Health News

October 23, 2018

Fighting to Prevent SIDS

It’s dangerous to put infants to sleep on their tummies. Many parents have gotten that message—but now they have other risk factors to heed.

Sudden infant death syndrome (SIDS)—the abrupt, unexpected death of a baby younger than age 1—is the number one killer of American children between ages 1 month and 1 year.

The exact cause of SIDS remains unknown. Most babies who die of SIDS have no symptoms, and an autopsy shows no cause of death.

But studies have pinpointed risk factors and learning about them could help you prevent a tragedy.

New Research, New Risks

In the mid-1990s, researchers learned that putting babies to sleep on their stomachs more than doubled their risk of dying of SIDS. An educational campaign that began in 1994 urged caregivers to put babies to sleep on their backs. In the next decade, the U.S. SIDS rate fell by 50 percent.

Research published in Pediatrics found that other behaviors also lead to a higher risk for SIDS. Babies who share a bed with an adult, sleep on an adult mattress, or sleep on soft bedding all have greater chances for SIDS. Putting babies to sleep on their sides, exposing them to cigarette smoke, or having their faces covered as they sleep also raises their risk.

The chances of SIDS climb even higher when these actions involve male or premature babies, or babies born to a mother who drank alcohol or smoked while pregnant.

Other research has shown that most SIDS deaths take place between ages 1 and 4 months.

Controllable Risk Factors

The American Academy of Pediatrics and the American SIDS Institute recommend parents and parents-to-be follow these practices to reduce a baby’s SIDS risk:

  • Lower your risk of giving birth prematurely. Get medical care right away when you learn you’re pregnant. See your doctor as recommended while expecting.
  • Don’t smoke or use illegal drugs while pregnant.
  • Plan pregnancies so that you have at least a year between the birth of a child and becoming pregnant again.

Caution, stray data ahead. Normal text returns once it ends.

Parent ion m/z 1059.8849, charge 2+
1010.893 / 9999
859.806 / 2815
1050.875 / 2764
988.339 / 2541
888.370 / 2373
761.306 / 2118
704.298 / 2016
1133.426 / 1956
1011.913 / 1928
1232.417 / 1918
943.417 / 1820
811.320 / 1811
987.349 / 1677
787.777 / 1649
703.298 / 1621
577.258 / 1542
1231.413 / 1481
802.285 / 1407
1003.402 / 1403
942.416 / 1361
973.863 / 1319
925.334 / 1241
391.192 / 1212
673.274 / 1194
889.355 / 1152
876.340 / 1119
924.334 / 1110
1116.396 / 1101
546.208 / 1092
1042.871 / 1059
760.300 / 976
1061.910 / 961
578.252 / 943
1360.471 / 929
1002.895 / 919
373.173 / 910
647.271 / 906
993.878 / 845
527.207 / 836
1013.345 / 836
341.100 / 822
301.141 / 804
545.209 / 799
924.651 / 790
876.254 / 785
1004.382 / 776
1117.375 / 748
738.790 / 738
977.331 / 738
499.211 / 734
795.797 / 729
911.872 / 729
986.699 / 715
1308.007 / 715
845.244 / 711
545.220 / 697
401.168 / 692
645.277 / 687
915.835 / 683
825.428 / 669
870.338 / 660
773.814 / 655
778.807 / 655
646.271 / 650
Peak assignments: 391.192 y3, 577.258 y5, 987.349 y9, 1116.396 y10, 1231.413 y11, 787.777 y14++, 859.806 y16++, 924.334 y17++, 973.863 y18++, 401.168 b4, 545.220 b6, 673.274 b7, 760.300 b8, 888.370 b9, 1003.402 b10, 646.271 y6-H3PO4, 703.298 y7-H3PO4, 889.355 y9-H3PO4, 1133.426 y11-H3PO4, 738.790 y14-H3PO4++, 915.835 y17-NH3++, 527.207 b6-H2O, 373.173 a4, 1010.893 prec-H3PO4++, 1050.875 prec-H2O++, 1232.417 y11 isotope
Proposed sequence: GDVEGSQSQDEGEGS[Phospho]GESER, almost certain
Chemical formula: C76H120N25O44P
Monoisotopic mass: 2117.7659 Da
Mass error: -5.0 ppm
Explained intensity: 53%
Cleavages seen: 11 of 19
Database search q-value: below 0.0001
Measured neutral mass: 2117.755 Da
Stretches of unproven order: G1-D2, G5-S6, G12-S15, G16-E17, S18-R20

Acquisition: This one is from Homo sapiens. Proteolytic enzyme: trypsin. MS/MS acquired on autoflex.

• Always put your baby to sleep on his or her back in a baby bed with a firm mattress. Don’t add covers, bumpers, toys, or pillows.
  • Don’t sleep with your baby in your bed. Keep a crib, bassinet, or play yard that meets the safety standards of the Consumer Products Safety Commission close to your bed until a child is age 1 so that you can see and hear your baby and go to him or her easily.
  • Don’t let anyone smoke near your baby—not even in the same house.
  • Don’t put your baby to sleep wearing clothing that could cause overheating.
  • Offer your baby a clean, dry pacifier at bedtime and nap time, but don't force an infant to take it.
  • Breastfeed your baby to lower the risk for respiratory, stomach, and intestinal infections.
  • Contact your pediatrician at once if your baby sometimes goes limp, stops breathing, or gags excessively.
  • Make sure everyone who takes care of your baby follows safe guidelines for putting the infant to sleep.

About one in five SIDS deaths takes place while someone other than a parent is caring for the baby. These deaths often occur because the caregiver places the baby on his or her tummy. When infants are put to sleep on their stomachs or sides, they are at high risk for SIDS.

Uncontrollable Risk Factors

Researchers have found some SIDS risk factors that can’t be changed:

  • Being a twin or other multiple
  • Having a sibling who died of SIDS
  • Being born to a teen mother
  • Being African-American, American Indian, or Alaskan Native

SIDS can’t always be prevented—but by addressing the risk factors that you can change, you can lower the threat to your baby.

Infant Sleep Safety

For more information on infant sleep safety, visit the American Academy of Pediatrics website or speak with a SMGAZ practitioner.